Smith: I’m proud of the initiative we took in the early days of our career. How when nobody would sign us, we put out our own record. Also, how we worked hard and worked together because we cared so much about what we were doing.
Hatfield: I am just glad no one got killed, that we didn’t kill each other, or kill ourselves.
NT: You guys have recorded some really stellar covers over the years (Ramones, Fleetwood Mac, Dinosaur Jr., Stooges, The Grass Roots). Are these more to just give a nod to your influences or did those specific songs resonate with you all in a special way?
Hatfield: Sometimes you do covers to show how cool you are, to show how much you know, how smart you are, how ahead of the pack. It’s like being able to claim you discovered something before anyone else did. It’s like the pride I felt in being one of the first bands to talk up the Frogs’ seminal album It’s Only Right and Natural before everyone else did, before everyone else got on that bandwagon. Sometimes covers are just a fun thing to do or they get you away from your own musical habits and shake things up. You want to show you have done your studying, that you have learned the history. Of course, the cover song has to have some kind of resonance to you – the person playing it – or it won’t be fun. Or you want to twist it around. Like, singing “Loose” from a female perspective, it makes you look at the song in another light. Some of the covers we recorded were things I had never heard before they were brought to me. I wasn’t a big MC5 fan and had heard hardly anything of theirs before Strohm suggested “Shakin’ Street”. Same with the Fleetwood Mac son. I wasn’t very familiar with the Tusk album. That was Strohm’s idea, again, I think… or maybe Freda’s. I think “Temptation Eyes” was Gary Smith’s idea. I hadn’t heard it before.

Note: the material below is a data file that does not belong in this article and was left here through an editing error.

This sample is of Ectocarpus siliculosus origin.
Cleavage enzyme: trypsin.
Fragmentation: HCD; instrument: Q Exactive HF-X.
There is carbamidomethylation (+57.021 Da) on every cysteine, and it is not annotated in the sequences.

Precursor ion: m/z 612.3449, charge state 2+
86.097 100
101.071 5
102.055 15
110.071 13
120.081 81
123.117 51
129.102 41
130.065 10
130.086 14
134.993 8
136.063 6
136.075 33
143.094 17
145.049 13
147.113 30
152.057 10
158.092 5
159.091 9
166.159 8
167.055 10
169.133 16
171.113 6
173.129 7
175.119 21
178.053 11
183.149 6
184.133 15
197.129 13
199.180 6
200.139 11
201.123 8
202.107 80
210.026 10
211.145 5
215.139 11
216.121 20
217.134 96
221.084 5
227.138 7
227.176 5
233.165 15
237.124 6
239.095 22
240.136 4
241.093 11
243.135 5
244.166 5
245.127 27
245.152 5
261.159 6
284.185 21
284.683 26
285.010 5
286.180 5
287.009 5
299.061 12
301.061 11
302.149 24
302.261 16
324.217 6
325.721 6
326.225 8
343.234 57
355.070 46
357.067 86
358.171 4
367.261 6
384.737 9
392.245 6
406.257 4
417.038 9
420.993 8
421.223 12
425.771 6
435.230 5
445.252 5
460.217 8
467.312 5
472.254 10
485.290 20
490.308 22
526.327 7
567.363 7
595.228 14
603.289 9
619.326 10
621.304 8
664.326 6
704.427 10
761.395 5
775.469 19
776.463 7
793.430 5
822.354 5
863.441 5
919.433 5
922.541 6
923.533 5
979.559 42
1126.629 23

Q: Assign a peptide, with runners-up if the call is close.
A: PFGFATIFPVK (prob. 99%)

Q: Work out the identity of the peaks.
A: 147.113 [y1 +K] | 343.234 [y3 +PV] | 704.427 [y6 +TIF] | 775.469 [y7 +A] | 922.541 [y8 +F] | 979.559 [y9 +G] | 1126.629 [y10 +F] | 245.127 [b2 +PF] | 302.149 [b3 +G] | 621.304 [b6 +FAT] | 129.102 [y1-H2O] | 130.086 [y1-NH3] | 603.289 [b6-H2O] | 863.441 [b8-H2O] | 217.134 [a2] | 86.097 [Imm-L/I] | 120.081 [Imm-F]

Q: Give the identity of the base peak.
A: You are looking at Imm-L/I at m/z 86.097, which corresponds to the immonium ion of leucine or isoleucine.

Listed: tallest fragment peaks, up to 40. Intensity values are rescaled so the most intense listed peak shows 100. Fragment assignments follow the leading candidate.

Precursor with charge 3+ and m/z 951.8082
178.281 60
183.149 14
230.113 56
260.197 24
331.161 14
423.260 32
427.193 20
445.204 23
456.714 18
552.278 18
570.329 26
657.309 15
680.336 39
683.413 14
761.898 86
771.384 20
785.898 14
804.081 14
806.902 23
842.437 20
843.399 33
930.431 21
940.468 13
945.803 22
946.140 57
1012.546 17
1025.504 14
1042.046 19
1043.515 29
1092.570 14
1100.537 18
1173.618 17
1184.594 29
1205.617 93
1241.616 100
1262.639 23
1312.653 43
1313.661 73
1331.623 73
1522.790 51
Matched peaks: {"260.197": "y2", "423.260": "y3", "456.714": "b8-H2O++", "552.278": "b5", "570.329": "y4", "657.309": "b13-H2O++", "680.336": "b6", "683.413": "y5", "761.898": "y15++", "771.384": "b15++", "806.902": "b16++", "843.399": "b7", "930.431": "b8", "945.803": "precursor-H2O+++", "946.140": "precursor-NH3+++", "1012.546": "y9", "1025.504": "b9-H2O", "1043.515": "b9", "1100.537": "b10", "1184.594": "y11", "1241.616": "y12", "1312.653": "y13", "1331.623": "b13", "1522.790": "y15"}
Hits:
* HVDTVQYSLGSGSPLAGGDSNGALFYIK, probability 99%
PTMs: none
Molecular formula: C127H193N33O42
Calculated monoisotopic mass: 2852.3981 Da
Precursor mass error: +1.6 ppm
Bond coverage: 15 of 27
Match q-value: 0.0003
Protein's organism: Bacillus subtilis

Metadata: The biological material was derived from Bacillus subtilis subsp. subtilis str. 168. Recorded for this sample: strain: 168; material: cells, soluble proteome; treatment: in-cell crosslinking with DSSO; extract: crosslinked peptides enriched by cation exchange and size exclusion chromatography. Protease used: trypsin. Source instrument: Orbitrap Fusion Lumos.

Strohm: We were such music fans in general, we’d fall in love with songs and want to play them. I had a special love for hearing Juliana, with her very feminine voice, singing macho songs like “Loose” or very male-centric songs like “Severed Lips”. I dug the irony. But for the most part, it was all about playing songs we loved and trying to bring a fresh perspective. “Temptation Eyes” was our producer Gary Smith’s idea and he was very insistent.
NT: Also, individually, which cover was your favorite to record (and why)?